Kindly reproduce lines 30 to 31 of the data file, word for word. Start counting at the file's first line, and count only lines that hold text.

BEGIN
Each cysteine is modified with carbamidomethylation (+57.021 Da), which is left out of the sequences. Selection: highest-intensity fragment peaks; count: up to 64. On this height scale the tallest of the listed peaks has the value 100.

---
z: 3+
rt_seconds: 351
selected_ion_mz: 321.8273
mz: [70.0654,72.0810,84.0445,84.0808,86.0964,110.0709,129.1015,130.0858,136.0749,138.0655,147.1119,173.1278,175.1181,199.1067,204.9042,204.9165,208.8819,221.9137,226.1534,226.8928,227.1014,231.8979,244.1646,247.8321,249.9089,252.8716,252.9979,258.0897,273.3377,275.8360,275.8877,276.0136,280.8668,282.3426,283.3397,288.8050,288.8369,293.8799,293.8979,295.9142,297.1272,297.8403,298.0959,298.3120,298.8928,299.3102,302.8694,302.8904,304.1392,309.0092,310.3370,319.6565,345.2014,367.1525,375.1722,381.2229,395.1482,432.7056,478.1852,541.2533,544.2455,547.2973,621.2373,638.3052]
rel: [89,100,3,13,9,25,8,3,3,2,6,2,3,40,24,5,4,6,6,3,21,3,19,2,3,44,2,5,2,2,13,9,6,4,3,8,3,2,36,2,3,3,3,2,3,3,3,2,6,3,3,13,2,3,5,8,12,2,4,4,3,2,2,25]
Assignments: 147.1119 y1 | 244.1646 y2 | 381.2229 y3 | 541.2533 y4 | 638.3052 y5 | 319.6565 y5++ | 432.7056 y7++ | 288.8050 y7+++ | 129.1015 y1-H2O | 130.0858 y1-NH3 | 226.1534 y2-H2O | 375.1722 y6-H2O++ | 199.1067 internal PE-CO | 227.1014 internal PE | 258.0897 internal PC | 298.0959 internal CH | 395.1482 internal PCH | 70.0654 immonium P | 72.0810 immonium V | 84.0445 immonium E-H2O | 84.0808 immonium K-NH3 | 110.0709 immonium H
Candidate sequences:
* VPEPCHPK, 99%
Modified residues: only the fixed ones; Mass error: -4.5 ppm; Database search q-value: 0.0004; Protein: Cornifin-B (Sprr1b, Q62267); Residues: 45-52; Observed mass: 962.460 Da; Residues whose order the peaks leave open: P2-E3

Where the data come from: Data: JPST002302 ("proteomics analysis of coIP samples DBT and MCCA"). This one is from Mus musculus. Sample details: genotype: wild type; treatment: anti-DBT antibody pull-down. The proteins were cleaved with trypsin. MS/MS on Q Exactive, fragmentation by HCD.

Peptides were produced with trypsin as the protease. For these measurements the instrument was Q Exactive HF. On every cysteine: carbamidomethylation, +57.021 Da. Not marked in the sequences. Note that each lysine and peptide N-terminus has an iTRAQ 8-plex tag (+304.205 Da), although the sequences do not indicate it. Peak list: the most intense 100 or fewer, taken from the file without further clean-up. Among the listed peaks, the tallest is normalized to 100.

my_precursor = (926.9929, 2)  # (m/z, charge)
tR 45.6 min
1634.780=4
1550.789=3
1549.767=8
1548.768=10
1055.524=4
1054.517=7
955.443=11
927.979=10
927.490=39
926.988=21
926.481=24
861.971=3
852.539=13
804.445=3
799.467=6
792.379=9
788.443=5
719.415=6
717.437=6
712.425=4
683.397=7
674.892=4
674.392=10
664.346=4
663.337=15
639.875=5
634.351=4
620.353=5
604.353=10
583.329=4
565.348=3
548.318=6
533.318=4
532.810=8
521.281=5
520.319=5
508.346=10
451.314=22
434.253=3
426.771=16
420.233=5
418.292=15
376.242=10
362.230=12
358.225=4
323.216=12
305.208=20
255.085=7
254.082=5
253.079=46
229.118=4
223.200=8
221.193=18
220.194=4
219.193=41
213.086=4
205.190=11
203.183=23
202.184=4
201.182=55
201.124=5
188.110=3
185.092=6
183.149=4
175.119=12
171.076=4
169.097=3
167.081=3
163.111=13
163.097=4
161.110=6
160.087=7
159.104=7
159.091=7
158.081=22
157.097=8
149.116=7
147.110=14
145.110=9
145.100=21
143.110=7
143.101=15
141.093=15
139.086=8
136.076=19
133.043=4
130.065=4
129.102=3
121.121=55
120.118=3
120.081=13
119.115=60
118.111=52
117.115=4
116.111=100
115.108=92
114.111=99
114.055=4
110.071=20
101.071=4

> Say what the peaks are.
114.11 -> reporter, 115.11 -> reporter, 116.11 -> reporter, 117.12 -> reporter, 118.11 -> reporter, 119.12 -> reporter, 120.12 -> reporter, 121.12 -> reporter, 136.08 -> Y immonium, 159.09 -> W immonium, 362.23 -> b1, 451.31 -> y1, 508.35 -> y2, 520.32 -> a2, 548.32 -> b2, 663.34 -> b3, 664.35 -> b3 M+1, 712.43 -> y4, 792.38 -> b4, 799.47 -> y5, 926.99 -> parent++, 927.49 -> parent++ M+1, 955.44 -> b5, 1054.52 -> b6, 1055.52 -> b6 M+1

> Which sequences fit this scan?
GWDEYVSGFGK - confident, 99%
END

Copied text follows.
799.467=6
792.379=9